Fashion-Forward Frames That Fit Your Face And Budget
By Marci Robin, Senior Online Editor |
I understand the appeal of contact lenses, but I've always subscribed to the belief that glasses can serve as an extension of personal style. I've learned the hard way, however, that loving a certain pair of specs isn't enough to make them work for your face. To be sure fashionable frames don't obscure your beauty, much trying on must transpire.
But what if you find your dream frames online, like I recently did? Unlike other frame designers, Warby Parker exists solely on the web at warbyparker.com, so you can't stroll over to a brick-and-mortar eyewear emporium and test every style in front of the mirror. Sure, you can research what kind of frames work for your face shape and nose size and take an educated guess, but that's no substitute for trying on.
For a few moments, I was panicked. Their vintage-inspired styles are so "me" that I could really see myself in them-but I couldn't actually see myself in them. I thought, Well, I have an oval face, so shouldn't all the frames look fabulous on me? Yeah, right.
That's when I noticed the "Virtual Try-On" button. This nifty little feature lets you upload a photo of yourself or even take one with your webcam so you can perfectly position a virtual version of the frames on a virtual version of you. Add the clearly displayed lens, bridge and temple measurements along with the diverse models wearing each style, and it became easy to confidently narrow down my pick to the retro and sexily nerdy Huxley and Colton frames.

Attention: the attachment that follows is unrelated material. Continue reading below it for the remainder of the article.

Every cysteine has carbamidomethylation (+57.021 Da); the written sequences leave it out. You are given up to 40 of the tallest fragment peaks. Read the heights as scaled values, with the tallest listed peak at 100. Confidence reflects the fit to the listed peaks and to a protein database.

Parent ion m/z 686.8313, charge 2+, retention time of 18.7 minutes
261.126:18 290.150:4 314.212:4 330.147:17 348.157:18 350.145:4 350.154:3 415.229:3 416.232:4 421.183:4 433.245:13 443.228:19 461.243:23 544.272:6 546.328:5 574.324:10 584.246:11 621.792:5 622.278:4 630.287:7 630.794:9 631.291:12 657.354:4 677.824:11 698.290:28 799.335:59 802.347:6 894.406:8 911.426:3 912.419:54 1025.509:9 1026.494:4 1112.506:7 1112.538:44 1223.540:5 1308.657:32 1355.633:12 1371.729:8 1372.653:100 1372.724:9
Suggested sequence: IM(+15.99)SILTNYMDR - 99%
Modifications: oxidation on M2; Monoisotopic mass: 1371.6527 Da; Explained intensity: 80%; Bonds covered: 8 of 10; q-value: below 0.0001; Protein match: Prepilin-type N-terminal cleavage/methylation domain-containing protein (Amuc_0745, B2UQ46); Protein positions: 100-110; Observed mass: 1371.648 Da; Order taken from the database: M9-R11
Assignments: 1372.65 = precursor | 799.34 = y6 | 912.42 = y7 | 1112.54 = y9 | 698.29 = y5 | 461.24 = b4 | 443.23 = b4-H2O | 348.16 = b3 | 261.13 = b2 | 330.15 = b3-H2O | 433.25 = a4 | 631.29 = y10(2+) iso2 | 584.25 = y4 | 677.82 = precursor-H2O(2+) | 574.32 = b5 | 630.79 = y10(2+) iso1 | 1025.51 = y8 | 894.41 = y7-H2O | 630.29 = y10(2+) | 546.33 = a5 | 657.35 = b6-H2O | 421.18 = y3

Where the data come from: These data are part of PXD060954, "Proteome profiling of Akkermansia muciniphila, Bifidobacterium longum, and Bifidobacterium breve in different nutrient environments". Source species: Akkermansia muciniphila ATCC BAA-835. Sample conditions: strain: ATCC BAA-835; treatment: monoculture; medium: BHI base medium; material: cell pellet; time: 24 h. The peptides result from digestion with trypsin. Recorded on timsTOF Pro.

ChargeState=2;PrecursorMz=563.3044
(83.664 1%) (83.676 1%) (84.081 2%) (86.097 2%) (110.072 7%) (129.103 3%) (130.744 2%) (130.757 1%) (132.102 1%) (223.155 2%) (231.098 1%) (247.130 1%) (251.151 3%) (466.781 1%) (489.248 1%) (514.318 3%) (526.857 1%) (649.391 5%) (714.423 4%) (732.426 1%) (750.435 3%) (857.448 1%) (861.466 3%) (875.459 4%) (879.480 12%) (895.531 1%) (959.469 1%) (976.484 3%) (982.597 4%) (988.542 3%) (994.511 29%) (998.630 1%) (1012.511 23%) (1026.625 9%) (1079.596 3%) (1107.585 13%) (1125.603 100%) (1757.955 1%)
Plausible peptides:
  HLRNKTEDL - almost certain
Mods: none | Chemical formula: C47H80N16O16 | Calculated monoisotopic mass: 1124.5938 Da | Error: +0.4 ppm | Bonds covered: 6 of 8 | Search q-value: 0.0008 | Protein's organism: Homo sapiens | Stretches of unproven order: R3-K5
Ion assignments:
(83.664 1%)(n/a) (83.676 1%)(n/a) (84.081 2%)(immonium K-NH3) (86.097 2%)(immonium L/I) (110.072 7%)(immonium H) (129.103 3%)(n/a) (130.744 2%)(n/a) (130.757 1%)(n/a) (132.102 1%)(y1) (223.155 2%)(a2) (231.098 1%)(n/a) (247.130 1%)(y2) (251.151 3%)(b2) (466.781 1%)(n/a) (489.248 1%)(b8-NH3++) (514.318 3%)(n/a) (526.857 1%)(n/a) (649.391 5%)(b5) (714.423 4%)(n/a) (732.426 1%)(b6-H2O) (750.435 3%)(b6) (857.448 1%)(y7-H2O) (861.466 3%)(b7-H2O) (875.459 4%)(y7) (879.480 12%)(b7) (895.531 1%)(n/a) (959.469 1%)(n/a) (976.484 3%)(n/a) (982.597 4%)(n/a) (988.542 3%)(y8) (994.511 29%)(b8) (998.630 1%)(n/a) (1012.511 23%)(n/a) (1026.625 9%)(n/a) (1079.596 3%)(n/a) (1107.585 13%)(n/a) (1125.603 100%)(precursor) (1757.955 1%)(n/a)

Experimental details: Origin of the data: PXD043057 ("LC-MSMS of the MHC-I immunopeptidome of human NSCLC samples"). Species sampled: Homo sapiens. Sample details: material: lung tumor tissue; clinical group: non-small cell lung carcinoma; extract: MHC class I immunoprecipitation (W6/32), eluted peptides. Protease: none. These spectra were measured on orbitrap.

As if I wasn't already sold on Warby Parker's fresh approach to style and shopping, they nearly knocked me off my chair when I saw how affordable a full pair of glasses is: $95. That's not for just the frames, which would be impressive even if it was. That's for the frames and anti-glare, anti-scratch, UV-protection polycarbonate prescription lenses. Seriously.
Hitting it out of the park, Warby Parker really made a fan out of me when I learned that for every pair of glasses they sell, they donate a pair to someone in need through RestoringVision, a charity that has distributed over a million pairs of glasses around the world.
I've gotten tons of compliments on my Warby Parker glasses, and at the risk of sounding immodest, I'm not surprised. Being able to virtually try them on, I knew I'd be getting frames that not only suit my quirky style, but also enhance-not detract from-my facial features.